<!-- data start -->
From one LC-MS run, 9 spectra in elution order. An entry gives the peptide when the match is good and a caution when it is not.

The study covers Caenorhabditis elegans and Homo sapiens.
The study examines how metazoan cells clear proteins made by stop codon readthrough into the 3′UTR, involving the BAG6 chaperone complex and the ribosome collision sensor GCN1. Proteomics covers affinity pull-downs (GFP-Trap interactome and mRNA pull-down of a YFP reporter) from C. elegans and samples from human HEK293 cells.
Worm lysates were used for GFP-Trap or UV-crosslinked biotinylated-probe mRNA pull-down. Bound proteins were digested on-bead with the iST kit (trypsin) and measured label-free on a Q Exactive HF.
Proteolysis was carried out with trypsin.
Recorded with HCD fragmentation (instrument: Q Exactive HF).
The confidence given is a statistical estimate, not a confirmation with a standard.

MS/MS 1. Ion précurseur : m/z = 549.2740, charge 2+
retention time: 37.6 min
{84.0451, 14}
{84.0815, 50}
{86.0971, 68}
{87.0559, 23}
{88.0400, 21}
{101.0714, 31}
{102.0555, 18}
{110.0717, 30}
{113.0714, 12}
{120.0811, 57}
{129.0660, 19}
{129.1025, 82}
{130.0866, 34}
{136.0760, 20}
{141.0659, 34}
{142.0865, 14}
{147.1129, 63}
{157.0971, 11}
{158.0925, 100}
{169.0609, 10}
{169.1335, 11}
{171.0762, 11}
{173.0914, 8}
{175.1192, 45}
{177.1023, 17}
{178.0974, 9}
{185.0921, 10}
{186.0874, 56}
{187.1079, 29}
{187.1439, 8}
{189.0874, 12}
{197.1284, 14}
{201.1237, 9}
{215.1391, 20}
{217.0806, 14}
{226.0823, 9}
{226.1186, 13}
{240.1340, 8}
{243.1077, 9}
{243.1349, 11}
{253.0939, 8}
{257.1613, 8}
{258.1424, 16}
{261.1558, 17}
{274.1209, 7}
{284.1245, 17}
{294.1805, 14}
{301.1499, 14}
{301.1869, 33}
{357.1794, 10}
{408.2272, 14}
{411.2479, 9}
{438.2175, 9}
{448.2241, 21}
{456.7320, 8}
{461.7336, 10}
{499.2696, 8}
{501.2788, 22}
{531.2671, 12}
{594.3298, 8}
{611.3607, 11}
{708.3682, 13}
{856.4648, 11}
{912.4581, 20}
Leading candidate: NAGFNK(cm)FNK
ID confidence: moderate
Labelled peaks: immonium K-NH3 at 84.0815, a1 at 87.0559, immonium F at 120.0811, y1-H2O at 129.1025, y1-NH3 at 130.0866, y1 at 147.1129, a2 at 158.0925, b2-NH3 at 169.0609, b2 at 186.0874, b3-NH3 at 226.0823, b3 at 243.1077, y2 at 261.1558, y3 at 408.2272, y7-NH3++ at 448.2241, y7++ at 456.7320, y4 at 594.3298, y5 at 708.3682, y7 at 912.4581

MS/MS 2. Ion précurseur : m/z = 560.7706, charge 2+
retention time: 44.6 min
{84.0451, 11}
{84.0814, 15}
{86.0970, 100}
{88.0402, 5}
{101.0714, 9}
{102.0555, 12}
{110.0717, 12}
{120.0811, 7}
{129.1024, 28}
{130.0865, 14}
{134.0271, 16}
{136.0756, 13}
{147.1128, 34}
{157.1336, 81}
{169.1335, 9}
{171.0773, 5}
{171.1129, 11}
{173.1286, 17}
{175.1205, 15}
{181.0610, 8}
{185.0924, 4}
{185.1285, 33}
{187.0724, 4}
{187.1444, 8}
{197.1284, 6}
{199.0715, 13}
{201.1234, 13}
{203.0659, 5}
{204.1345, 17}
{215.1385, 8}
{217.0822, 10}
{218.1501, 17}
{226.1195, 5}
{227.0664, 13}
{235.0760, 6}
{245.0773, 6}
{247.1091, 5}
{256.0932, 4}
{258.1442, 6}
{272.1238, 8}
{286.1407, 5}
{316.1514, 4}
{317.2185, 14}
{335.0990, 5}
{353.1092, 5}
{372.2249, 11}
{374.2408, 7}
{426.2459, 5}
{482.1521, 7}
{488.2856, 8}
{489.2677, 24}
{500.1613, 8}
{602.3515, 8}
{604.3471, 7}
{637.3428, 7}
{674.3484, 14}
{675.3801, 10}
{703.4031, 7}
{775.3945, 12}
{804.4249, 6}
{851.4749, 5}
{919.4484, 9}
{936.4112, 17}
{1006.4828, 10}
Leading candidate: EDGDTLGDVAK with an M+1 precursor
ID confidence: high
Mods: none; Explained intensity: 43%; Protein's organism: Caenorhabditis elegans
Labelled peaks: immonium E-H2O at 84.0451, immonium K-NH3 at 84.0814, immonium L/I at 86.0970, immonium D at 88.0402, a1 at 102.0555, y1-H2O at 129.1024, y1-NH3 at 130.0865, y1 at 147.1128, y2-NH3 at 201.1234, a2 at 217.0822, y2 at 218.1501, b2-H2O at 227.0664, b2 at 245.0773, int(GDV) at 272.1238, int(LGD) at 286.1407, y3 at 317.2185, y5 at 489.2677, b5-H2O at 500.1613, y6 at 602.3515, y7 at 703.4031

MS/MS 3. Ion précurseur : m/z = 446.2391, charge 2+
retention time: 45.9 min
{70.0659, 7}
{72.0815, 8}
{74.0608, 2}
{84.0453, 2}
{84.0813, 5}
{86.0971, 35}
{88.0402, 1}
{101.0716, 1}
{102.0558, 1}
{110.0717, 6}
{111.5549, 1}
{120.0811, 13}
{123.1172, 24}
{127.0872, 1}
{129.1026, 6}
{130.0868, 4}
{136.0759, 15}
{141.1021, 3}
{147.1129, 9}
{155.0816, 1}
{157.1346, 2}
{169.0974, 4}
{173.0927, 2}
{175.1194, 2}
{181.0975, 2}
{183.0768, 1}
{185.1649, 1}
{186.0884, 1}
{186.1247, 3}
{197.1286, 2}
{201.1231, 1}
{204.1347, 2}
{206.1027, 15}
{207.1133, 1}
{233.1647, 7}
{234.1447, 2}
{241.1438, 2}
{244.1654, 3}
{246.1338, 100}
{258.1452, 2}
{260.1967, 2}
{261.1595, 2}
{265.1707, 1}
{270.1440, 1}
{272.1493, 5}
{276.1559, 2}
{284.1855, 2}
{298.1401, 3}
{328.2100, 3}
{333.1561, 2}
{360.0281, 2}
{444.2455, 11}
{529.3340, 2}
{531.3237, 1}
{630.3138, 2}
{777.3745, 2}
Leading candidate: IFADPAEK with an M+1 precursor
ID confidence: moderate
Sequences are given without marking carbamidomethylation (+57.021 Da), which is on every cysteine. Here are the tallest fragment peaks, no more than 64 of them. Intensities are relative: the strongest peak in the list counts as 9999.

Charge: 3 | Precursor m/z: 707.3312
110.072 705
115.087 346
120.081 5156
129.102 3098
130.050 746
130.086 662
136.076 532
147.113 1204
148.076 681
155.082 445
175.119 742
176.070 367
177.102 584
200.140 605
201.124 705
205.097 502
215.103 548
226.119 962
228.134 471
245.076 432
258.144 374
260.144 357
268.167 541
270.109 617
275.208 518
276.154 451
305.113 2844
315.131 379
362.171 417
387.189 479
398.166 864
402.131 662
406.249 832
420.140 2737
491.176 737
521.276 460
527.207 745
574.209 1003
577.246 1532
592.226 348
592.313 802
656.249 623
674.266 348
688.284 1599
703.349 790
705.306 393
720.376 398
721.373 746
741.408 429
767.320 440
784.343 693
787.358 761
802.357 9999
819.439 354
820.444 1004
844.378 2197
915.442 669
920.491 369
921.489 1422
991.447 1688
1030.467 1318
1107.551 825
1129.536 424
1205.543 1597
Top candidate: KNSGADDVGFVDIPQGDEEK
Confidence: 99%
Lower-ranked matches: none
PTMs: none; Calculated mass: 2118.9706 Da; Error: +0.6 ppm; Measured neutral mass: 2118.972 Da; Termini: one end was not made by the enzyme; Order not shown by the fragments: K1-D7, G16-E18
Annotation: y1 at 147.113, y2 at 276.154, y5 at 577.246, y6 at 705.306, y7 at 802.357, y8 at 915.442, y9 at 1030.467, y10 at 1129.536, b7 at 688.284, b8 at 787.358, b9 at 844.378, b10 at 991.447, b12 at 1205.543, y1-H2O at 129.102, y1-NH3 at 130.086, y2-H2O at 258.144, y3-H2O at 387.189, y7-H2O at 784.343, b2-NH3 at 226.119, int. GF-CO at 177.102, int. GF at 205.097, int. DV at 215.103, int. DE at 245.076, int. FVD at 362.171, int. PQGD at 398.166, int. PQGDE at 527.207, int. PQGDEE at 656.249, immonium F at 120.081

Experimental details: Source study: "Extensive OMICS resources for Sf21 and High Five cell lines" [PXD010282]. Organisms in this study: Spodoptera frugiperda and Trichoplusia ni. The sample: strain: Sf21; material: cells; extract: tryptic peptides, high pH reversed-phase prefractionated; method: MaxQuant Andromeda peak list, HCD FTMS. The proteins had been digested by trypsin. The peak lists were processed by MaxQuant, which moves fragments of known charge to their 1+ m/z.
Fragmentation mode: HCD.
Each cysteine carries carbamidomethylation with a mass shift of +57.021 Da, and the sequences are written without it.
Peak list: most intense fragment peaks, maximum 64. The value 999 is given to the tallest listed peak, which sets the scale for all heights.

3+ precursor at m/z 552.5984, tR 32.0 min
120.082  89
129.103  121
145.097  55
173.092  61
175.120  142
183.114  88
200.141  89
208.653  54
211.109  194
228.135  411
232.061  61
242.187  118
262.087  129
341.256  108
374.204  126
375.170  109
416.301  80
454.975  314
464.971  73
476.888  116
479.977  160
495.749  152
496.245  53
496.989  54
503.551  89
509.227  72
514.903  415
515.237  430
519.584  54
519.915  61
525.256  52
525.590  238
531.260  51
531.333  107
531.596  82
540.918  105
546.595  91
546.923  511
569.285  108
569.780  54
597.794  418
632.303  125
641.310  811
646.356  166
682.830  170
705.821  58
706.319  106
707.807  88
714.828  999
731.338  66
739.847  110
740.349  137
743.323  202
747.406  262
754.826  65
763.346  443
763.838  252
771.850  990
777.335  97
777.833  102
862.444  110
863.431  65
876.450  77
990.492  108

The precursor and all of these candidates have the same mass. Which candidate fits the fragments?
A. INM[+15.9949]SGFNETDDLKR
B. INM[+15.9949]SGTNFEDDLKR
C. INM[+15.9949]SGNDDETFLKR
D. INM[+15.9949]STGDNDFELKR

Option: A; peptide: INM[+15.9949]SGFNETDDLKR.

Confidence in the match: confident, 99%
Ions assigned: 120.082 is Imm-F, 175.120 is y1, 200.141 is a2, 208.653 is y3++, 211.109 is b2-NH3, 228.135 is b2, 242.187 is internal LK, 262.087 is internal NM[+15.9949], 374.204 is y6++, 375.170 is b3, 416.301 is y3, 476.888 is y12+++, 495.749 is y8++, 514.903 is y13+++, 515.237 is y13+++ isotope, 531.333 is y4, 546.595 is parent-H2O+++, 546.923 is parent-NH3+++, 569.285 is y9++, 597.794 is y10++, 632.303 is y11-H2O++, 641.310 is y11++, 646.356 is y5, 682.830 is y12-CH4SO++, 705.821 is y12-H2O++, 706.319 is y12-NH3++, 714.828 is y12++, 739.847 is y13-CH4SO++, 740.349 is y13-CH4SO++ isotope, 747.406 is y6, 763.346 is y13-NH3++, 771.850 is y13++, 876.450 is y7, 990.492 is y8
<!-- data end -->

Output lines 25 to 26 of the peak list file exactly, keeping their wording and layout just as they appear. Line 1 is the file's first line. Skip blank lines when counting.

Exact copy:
{142.0865, 14}
{147.1129, 63}